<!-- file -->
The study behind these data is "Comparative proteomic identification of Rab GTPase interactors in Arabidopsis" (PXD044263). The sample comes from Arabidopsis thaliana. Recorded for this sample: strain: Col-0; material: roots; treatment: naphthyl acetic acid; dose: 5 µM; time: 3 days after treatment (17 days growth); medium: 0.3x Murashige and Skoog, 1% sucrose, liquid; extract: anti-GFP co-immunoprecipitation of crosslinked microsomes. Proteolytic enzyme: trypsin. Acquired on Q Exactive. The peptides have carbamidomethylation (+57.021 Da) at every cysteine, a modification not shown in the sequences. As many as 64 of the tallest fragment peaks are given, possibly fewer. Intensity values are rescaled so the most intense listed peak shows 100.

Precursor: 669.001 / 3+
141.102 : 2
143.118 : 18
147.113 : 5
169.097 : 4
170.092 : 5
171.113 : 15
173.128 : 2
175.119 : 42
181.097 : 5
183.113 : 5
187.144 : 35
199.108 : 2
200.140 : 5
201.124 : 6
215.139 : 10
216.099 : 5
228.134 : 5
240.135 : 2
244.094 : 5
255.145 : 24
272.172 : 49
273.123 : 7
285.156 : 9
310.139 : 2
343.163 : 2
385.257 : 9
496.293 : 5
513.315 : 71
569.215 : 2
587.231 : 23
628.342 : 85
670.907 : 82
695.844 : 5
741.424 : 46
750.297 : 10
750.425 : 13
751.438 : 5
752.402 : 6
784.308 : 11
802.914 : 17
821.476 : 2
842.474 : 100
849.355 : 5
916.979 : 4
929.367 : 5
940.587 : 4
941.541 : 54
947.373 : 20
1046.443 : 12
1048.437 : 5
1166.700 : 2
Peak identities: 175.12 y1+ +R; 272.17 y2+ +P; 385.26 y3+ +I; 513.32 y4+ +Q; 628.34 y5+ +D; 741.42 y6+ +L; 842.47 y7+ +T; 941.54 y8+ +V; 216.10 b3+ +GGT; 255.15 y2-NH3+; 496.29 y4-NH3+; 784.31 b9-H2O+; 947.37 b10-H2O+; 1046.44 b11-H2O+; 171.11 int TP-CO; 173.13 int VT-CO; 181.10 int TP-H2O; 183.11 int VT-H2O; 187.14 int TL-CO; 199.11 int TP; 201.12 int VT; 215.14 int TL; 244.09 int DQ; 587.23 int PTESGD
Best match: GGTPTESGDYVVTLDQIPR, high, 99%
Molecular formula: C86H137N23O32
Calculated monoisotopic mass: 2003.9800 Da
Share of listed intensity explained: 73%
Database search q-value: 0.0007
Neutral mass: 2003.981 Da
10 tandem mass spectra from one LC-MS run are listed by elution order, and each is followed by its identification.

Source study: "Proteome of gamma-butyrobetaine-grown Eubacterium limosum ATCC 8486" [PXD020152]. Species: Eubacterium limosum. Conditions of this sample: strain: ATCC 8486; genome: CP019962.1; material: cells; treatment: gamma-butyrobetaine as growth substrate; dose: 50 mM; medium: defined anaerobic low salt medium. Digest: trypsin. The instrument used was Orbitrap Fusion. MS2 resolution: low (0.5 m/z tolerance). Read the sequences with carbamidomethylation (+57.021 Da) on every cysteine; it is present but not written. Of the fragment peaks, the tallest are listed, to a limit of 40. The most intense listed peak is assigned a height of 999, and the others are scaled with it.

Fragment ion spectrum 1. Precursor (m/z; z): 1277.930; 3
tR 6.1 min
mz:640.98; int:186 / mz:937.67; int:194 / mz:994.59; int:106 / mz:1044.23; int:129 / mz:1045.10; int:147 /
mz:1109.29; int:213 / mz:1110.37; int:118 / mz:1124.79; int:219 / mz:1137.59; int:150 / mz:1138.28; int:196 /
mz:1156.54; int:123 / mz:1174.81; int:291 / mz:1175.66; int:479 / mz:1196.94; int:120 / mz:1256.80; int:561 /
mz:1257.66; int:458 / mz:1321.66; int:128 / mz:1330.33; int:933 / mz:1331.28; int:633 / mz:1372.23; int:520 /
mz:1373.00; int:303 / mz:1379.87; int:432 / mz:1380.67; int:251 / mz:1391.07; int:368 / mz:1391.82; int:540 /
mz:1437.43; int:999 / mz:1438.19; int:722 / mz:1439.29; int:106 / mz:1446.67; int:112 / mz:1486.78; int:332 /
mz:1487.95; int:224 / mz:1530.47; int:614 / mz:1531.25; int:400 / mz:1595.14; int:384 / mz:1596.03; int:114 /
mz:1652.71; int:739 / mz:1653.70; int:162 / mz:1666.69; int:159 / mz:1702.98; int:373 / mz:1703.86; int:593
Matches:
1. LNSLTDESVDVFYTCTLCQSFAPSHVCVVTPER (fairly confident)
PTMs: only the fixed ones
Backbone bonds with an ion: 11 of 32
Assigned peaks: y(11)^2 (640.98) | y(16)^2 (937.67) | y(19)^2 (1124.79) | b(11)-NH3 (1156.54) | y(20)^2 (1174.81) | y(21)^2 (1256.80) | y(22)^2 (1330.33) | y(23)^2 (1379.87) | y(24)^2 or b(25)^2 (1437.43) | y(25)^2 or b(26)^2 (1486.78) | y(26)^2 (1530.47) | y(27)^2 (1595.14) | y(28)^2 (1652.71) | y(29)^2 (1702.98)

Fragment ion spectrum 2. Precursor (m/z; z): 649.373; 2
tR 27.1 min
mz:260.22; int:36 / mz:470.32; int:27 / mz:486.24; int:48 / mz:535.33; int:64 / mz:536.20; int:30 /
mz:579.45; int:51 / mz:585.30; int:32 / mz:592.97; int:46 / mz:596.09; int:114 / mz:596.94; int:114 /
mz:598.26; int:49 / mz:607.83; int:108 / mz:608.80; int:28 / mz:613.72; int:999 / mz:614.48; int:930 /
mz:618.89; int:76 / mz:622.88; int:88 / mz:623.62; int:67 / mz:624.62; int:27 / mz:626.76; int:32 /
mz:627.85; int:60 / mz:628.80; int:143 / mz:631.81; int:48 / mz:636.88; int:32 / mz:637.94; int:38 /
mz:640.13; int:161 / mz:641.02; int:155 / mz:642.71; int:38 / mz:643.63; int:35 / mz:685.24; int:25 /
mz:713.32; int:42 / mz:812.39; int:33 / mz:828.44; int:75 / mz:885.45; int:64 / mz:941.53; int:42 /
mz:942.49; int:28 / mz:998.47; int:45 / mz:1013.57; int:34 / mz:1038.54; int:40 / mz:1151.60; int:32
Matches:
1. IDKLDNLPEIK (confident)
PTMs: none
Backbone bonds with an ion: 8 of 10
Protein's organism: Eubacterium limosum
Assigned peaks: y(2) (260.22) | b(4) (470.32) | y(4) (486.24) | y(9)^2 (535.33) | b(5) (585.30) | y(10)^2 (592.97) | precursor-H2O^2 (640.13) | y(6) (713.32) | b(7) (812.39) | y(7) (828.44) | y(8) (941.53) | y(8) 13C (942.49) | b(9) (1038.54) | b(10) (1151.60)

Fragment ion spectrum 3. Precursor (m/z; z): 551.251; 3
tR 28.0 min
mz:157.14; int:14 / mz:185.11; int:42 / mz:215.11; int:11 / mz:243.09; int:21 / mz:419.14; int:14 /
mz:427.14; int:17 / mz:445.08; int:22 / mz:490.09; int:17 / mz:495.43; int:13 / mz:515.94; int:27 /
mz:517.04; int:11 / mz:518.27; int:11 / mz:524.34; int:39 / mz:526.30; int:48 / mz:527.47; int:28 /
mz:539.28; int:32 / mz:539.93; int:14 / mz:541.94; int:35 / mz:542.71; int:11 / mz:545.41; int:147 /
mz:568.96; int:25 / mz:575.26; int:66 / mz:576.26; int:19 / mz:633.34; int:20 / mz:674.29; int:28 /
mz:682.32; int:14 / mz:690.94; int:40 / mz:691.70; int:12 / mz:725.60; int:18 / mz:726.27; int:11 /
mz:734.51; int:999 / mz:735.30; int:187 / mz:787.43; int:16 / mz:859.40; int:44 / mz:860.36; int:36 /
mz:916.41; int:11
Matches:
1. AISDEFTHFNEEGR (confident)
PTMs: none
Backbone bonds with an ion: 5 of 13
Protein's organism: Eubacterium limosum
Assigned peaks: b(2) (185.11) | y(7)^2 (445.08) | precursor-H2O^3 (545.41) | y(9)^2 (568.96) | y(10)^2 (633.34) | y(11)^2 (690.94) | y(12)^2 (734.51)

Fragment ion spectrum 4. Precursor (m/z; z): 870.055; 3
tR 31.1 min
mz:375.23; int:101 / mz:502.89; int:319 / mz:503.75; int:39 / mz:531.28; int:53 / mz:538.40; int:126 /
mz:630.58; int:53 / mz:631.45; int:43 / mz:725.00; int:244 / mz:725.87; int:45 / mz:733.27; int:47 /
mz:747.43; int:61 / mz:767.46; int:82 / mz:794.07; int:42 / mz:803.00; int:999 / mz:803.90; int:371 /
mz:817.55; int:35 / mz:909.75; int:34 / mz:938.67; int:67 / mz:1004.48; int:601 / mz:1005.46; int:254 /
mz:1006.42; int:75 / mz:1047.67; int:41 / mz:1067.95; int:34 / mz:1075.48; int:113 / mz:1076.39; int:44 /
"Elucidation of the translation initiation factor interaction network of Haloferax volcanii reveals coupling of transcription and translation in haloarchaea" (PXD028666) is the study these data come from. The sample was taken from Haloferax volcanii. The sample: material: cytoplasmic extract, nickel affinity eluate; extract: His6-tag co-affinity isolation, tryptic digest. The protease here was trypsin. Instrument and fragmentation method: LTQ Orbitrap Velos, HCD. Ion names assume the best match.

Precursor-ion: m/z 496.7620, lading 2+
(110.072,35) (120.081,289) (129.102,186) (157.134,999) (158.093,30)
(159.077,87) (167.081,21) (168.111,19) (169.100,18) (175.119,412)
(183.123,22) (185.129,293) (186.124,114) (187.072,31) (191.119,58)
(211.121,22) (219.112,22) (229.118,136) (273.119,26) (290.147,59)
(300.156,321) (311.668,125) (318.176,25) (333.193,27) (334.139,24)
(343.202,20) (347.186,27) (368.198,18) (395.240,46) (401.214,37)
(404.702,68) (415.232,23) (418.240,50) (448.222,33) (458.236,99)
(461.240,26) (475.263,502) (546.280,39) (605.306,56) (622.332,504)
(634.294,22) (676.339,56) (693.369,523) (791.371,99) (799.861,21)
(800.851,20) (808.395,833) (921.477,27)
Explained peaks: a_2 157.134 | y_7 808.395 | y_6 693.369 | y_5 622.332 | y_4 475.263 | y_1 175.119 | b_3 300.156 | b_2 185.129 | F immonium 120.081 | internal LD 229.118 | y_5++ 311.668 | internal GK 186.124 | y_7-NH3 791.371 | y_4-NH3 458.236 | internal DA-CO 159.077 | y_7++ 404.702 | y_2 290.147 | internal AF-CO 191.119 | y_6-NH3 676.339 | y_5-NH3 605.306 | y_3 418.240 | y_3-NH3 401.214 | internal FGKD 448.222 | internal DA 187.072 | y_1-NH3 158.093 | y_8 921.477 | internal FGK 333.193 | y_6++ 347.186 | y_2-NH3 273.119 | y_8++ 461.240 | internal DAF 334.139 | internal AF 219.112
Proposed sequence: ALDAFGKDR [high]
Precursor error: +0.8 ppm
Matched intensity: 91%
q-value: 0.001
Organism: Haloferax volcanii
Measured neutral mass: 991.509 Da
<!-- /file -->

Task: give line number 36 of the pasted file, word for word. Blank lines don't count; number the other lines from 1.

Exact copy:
741.424 : 46